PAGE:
Monday, April 12, 2004

The Stickability of Songs

Mutterings continued.

A long and, in all probability, ultimately uninteresting story. Over the years I've let slip from my hands a number of LPs that I really loved. Chief among these were Manfred Mann's As Is, the original Mission:Impossible soundtrack by Lalo Schifrin, Guess Who's live album, Axiom's Fools Gold and the soundtrack from an obscure Australian musical from the early 70's called Manchild. Scouring of second hand record shops has meant that I've managed to replace MM and Guess Who, I won't say how I got Fool's Gold and M:I is available on cd. A plea on the rockandroll.scars forum brought me a clue as to where to find the Manchild LP - a store in the East owned, I think, by Glenn A Baker.

They had it! And it was only $20. Today I dragged out my turntable and hooked it up to the speakers to have my first listen to the album in over 30 years. The stickability of songs in this blog's title comes from the fact that I found myself singing along to songs I haven't heard since 1973.

Gotta love a 70's quasi-spiritual rock musical.

Still on a musical theme, I saw an "infomercial" last night about a series of cds that looked at first glance pretty interesting. It was one of those interminable Time-Life series about singers and songwriters. Hmm, Joni Mitchell, Janice Joplin, America....this looks interesting, I thought, until I realised that not only do you get the songs but a very annoying commentary by some guy with a dodgy Southern American accent named "Bart John". It seems that the Australian actor, who appeared in such memorable examples of Australian tv as Skyways, known as Bartholomew John, has metamorphosed into someone who sounds vaguely like a porn star.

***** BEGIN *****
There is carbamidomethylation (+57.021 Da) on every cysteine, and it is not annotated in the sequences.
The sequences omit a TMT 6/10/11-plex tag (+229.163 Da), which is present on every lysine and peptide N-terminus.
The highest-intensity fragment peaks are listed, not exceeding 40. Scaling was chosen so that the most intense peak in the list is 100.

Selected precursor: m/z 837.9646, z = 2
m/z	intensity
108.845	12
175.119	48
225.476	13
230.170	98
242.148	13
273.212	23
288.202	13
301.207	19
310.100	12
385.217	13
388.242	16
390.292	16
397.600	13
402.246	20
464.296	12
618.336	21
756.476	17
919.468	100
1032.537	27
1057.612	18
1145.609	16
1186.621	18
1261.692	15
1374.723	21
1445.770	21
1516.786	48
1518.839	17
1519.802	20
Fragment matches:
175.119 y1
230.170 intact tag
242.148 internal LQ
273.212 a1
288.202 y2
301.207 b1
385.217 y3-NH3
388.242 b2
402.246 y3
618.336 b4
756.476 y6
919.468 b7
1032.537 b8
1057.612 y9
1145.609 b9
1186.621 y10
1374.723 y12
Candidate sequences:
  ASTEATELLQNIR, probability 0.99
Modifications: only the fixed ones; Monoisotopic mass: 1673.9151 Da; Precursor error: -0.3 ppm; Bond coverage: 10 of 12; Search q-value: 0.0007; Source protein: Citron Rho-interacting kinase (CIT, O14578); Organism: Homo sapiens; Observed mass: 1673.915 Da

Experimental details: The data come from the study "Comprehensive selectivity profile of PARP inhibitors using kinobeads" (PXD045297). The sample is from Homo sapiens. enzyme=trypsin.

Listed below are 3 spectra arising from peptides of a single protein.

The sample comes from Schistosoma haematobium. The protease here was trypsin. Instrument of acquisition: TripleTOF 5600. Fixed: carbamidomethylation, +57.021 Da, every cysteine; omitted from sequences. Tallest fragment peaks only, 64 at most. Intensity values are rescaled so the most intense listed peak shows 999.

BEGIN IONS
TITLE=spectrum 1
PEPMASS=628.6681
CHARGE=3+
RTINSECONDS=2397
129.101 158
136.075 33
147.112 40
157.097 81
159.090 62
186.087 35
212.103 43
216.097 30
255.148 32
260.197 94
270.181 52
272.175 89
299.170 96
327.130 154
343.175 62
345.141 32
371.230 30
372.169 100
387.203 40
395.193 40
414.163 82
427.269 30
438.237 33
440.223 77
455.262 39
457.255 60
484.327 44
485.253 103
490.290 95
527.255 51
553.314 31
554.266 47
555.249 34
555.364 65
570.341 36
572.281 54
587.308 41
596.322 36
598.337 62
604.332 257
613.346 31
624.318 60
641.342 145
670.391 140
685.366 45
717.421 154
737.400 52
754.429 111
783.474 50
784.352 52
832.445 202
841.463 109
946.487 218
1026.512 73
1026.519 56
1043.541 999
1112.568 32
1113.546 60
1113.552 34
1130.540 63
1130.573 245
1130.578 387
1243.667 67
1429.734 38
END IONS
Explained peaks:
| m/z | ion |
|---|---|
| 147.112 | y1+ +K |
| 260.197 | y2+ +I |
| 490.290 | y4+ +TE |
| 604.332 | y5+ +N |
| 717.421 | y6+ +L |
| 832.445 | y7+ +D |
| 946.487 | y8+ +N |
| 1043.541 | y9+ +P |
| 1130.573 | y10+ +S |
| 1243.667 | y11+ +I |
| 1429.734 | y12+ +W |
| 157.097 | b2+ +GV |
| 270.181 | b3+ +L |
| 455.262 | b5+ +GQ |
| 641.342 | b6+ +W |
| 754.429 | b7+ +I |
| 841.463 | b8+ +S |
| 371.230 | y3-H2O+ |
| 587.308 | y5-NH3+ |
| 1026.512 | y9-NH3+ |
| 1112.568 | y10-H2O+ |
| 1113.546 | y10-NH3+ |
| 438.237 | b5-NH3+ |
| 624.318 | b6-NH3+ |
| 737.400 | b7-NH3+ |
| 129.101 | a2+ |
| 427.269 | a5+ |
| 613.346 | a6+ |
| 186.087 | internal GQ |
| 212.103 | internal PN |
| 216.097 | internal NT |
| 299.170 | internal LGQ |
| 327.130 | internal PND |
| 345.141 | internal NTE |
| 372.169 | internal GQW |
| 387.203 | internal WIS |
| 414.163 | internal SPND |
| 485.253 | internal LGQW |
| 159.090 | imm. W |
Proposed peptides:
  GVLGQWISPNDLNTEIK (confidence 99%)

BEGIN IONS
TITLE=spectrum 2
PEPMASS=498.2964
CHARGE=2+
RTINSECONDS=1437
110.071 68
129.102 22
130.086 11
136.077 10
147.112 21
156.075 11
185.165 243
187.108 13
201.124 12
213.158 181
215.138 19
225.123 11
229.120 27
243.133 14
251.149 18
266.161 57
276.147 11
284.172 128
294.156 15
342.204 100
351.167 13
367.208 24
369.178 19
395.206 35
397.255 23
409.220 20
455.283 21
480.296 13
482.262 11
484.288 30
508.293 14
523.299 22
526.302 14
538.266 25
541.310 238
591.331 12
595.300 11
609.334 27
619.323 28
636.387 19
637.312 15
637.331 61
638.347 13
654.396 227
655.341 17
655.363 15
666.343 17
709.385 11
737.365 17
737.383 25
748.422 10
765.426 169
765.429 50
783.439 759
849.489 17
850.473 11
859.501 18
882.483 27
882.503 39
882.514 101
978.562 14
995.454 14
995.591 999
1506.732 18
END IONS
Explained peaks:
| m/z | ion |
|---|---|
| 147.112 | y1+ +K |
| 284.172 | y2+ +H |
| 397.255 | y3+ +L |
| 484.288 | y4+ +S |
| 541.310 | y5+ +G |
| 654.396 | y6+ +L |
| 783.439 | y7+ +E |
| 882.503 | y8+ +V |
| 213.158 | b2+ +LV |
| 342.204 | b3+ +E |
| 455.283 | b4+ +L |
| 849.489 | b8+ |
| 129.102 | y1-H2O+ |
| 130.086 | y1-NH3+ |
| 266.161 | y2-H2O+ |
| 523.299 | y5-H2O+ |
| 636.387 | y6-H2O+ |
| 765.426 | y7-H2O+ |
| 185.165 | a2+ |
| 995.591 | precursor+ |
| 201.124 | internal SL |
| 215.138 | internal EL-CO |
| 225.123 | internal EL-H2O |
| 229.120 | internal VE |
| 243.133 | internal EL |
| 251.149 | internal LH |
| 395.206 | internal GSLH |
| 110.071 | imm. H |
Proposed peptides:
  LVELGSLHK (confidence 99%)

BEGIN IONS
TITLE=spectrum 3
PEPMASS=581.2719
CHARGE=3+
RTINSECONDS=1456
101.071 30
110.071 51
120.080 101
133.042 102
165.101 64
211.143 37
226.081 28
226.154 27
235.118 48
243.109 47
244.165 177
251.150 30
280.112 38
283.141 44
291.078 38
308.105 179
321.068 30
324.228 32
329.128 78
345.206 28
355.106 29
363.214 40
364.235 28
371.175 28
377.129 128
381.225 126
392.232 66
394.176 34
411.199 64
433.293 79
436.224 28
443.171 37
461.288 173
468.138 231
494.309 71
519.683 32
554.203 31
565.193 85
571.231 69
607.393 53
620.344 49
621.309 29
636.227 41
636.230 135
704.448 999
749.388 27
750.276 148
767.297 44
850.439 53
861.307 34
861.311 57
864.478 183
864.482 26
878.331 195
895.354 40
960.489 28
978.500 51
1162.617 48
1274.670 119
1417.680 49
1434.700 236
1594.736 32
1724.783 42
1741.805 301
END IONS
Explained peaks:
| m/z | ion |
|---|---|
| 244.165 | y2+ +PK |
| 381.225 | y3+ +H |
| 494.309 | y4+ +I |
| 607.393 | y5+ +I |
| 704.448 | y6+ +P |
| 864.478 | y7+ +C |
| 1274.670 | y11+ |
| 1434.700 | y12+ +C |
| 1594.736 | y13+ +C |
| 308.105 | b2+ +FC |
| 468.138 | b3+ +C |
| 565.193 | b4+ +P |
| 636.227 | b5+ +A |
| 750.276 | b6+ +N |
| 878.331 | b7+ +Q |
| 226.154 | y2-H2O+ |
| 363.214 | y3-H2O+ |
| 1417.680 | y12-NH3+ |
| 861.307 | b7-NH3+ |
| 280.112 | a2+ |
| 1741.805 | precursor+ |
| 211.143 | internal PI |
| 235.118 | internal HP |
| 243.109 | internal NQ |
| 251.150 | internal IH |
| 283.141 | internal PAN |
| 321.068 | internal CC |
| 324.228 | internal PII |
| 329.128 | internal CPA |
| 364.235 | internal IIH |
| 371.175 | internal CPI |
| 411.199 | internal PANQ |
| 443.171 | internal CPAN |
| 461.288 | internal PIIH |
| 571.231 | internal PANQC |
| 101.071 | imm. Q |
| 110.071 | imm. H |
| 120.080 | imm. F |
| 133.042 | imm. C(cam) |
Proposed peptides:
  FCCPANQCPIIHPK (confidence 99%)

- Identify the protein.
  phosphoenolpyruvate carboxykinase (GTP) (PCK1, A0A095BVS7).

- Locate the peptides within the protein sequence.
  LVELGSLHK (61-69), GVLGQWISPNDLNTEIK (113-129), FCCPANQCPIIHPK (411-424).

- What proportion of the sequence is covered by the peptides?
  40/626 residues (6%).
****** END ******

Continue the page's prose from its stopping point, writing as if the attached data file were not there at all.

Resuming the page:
And to continue the musical theme even further (at the risk of flogging it to death), I could never understand the reaction a lot of young kids (one of my nieces included) had to Kurt Cobain. Being a baby-boomer I guess I don't have the slacker mentality that made a hero of, what to me, was really a pretty uninteresting guy. Looks like I'm not the only one - Caroline Sullivan of the Guardian writes an interesting article on why the anniversaries are unhealthy.

And just to make sure that musical theme of today's blog is well and truly battered into submission, a quote from last November by Robbie Williams. "On the subject of Ye Robster, these were his thoughts on President Bush's UK visit, when queried about it last week, at a press conference at a screening of his new DVD, What We Did Last Summer: "I hope he arrives safely and leaves safely, and nobody gets hurt while he's here. I like tits and beer." At least he's honest.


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